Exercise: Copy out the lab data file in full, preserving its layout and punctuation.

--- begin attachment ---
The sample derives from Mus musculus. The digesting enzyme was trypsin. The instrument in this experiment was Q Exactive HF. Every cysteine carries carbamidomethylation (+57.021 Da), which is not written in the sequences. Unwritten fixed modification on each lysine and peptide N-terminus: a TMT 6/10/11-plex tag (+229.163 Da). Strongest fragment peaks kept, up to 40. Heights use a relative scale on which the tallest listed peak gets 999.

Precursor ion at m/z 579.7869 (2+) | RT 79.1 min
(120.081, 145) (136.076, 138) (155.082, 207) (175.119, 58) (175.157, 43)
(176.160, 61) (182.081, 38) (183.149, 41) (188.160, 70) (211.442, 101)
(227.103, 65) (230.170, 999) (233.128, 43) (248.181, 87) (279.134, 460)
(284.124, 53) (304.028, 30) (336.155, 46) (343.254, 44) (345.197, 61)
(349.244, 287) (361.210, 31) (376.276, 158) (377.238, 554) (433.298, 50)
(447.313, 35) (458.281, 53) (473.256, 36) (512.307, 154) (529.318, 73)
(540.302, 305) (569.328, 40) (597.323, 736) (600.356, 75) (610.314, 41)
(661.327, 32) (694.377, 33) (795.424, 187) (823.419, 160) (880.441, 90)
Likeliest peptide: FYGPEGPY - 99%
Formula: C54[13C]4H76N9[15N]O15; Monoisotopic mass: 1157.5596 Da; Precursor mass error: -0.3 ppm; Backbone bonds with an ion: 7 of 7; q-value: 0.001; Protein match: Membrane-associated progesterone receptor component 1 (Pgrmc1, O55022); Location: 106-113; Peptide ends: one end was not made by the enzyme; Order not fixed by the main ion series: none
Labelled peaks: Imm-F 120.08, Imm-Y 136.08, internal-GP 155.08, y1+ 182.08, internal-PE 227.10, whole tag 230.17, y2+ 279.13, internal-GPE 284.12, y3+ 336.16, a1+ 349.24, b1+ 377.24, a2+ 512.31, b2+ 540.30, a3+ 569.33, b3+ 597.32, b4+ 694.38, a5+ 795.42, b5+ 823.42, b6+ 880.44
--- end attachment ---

The sample derives from Mus musculus. The digesting enzyme was trypsin. The instrument in this experiment was Q Exactive HF. Every cysteine carries carbamidomethylation (+57.021 Da), which is not written in the sequences. Unwritten fixed modification on each lysine and peptide N-terminus: a TMT 6/10/11-plex tag (+229.163 Da). Strongest fragment peaks kept, up to 40. Heights use a relative scale on which the tallest listed peak gets 999.

Precursor ion at m/z 579.7869 (2+) | RT 79.1 min
(120.081, 145) (136.076, 138) (155.082, 207) (175.119, 58) (175.157, 43)
(176.160, 61) (182.081, 38) (183.149, 41) (188.160, 70) (211.442, 101)
(227.103, 65) (230.170, 999) (233.128, 43) (248.181, 87) (279.134, 460)
(284.124, 53) (304.028, 30) (336.155, 46) (343.254, 44) (345.197, 61)
(349.244, 287) (361.210, 31) (376.276, 158) (377.238, 554) (433.298, 50)
(447.313, 35) (458.281, 53) (473.256, 36) (512.307, 154) (529.318, 73)
(540.302, 305) (569.328, 40) (597.323, 736) (600.356, 75) (610.314, 41)
(661.327, 32) (694.377, 33) (795.424, 187) (823.419, 160) (880.441, 90)
Likeliest peptide: FYGPEGPY - 99%
Formula: C54[13C]4H76N9[15N]O15; Monoisotopic mass: 1157.5596 Da; Precursor mass error: -0.3 ppm; Backbone bonds with an ion: 7 of 7; q-value: 0.001; Protein match: Membrane-associated progesterone receptor component 1 (Pgrmc1, O55022); Location: 106-113; Peptide ends: one end was not made by the enzyme; Order not fixed by the main ion series: none
Labelled peaks: Imm-F 120.08, Imm-Y 136.08, internal-GP 155.08, y1+ 182.08, internal-PE 227.10, whole tag 230.17, y2+ 279.13, internal-GPE 284.12, y3+ 336.16, a1+ 349.24, b1+ 377.24, a2+ 512.31, b2+ 540.30, a3+ 569.33, b3+ 597.32, b4+ 694.38, a5+ 795.42, b5+ 823.42, b6+ 880.44